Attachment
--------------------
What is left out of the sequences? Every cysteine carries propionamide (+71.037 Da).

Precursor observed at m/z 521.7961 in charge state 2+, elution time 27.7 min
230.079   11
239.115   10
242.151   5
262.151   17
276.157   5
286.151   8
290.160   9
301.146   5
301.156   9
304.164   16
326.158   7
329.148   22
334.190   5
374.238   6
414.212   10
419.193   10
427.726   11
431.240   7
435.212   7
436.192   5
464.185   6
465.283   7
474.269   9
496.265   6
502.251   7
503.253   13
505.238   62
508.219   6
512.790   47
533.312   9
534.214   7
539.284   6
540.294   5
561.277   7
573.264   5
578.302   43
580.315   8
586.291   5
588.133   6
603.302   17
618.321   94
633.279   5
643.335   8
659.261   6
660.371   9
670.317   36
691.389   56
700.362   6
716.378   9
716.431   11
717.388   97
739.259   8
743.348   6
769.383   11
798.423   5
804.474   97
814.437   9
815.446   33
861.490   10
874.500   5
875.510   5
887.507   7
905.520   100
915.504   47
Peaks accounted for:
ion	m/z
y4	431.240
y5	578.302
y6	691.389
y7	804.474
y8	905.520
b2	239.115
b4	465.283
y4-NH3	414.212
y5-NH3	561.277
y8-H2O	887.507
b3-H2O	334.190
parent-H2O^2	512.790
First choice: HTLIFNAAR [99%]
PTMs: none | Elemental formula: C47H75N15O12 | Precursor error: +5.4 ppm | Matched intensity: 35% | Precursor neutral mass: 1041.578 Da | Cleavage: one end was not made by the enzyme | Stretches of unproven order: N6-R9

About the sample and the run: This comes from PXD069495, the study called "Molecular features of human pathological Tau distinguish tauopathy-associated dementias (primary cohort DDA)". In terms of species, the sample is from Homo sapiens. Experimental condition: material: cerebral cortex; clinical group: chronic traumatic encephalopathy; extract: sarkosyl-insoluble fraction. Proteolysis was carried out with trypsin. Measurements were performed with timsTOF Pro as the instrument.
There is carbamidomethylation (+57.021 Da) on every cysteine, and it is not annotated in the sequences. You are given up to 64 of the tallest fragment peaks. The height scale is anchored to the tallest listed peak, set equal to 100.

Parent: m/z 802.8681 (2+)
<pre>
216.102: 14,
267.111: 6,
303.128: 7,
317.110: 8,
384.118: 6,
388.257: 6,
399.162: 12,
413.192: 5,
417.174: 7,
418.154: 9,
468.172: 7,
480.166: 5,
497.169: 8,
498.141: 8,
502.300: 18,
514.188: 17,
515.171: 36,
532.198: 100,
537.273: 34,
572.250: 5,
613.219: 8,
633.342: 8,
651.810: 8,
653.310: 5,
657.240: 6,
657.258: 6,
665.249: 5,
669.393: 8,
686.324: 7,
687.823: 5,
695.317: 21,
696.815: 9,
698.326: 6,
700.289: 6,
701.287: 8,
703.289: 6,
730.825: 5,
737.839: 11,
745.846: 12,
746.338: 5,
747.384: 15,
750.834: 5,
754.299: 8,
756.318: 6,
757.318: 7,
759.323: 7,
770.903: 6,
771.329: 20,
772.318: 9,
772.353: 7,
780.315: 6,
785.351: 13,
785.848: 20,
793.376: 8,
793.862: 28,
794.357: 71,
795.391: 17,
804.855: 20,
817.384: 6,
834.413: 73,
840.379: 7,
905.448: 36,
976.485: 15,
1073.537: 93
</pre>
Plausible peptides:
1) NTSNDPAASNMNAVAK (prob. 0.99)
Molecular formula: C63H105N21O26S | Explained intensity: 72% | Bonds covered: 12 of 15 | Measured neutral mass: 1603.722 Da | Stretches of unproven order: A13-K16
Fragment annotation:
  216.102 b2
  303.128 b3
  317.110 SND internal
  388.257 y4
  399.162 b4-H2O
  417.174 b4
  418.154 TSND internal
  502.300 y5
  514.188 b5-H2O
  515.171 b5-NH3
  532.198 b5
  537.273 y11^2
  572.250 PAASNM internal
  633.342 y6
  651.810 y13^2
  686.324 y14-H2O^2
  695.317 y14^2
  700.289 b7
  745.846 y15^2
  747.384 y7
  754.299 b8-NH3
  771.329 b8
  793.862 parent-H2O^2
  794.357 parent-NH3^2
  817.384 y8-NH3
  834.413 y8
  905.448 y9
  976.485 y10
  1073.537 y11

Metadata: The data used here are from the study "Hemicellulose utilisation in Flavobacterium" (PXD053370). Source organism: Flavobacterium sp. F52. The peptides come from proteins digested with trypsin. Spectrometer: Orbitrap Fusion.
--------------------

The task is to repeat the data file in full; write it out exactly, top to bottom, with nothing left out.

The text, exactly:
What is left out of the sequences? Every cysteine carries propionamide (+71.037 Da).

Precursor observed at m/z 521.7961 in charge state 2+, elution time 27.7 min
230.079   11
239.115   10
242.151   5
262.151   17
276.157   5
286.151   8
290.160   9
301.146   5
301.156   9
304.164   16
326.158   7
329.148   22
334.190   5
374.238   6
414.212   10
419.193   10
427.726   11
431.240   7
435.212   7
436.192   5
464.185   6
465.283   7
474.269   9
496.265   6
502.251   7
503.253   13
505.238   62
508.219   6
512.790   47
533.312   9
534.214   7
539.284   6
540.294   5
561.277   7
573.264   5
578.302   43
580.315   8
586.291   5
588.133   6
603.302   17
618.321   94
633.279   5
643.335   8
659.261   6
660.371   9
670.317   36
691.389   56
700.362   6
716.378   9
716.431   11
717.388   97
739.259   8
743.348   6
769.383   11
798.423   5
804.474   97
814.437   9
815.446   33
861.490   10
874.500   5
875.510   5
887.507   7
905.520   100
915.504   47
Peaks accounted for:
ion	m/z
y4	431.240
y5	578.302
y6	691.389
y7	804.474
y8	905.520
b2	239.115
b4	465.283
y4-NH3	414.212
y5-NH3	561.277
y8-H2O	887.507
b3-H2O	334.190
parent-H2O^2	512.790
First choice: HTLIFNAAR [99%]
PTMs: none | Elemental formula: C47H75N15O12 | Precursor error: +5.4 ppm | Matched intensity: 35% | Precursor neutral mass: 1041.578 Da | Cleavage: one end was not made by the enzyme | Stretches of unproven order: N6-R9

About the sample and the run: This comes from PXD069495, the study called "Molecular features of human pathological Tau distinguish tauopathy-associated dementias (primary cohort DDA)". In terms of species, the sample is from Homo sapiens. Experimental condition: material: cerebral cortex; clinical group: chronic traumatic encephalopathy; extract: sarkosyl-insoluble fraction. Proteolysis was carried out with trypsin. Measurements were performed with timsTOF Pro as the instrument.
There is carbamidomethylation (+57.021 Da) on every cysteine, and it is not annotated in the sequences. You are given up to 64 of the tallest fragment peaks. The height scale is anchored to the tallest listed peak, set equal to 100.

Parent: m/z 802.8681 (2+)
<pre>
216.102: 14,
267.111: 6,
303.128: 7,
317.110: 8,
384.118: 6,
388.257: 6,
399.162: 12,
413.192: 5,
417.174: 7,
418.154: 9,
468.172: 7,
480.166: 5,
497.169: 8,
498.141: 8,
502.300: 18,
514.188: 17,
515.171: 36,
532.198: 100,
537.273: 34,
572.250: 5,
613.219: 8,
633.342: 8,
651.810: 8,
653.310: 5,
657.240: 6,
657.258: 6,
665.249: 5,
669.393: 8,
686.324: 7,
687.823: 5,
695.317: 21,
696.815: 9,
698.326: 6,
700.289: 6,
701.287: 8,
703.289: 6,
730.825: 5,
737.839: 11,
745.846: 12,
746.338: 5,
747.384: 15,
750.834: 5,
754.299: 8,
756.318: 6,
757.318: 7,
759.323: 7,
770.903: 6,
771.329: 20,
772.318: 9,
772.353: 7,
780.315: 6,
785.351: 13,
785.848: 20,
793.376: 8,
793.862: 28,
794.357: 71,
795.391: 17,
804.855: 20,
817.384: 6,
834.413: 73,
840.379: 7,
905.448: 36,
976.485: 15,
1073.537: 93
</pre>
Plausible peptides:
1) NTSNDPAASNMNAVAK (prob. 0.99)
Molecular formula: C63H105N21O26S | Explained intensity: 72% | Bonds covered: 12 of 15 | Measured neutral mass: 1603.722 Da | Stretches of unproven order: A13-K16
Fragment annotation:
  216.102 b2
  303.128 b3
  317.110 SND internal
  388.257 y4
  399.162 b4-H2O
  417.174 b4
  418.154 TSND internal
  502.300 y5
  514.188 b5-H2O
  515.171 b5-NH3
  532.198 b5
  537.273 y11^2
  572.250 PAASNM internal
  633.342 y6
  651.810 y13^2
  686.324 y14-H2O^2
  695.317 y14^2
  700.289 b7
  745.846 y15^2
  747.384 y7
  754.299 b8-NH3
  771.329 b8
  793.862 parent-H2O^2
  794.357 parent-NH3^2
  817.384 y8-NH3
  834.413 y8
  905.448 y9
  976.485 y10
  1073.537 y11

Metadata: The data used here are from the study "Hemicellulose utilisation in Flavobacterium" (PXD053370). Source organism: Flavobacterium sp. F52. The peptides come from proteins digested with trypsin. Spectrometer: Orbitrap Fusion.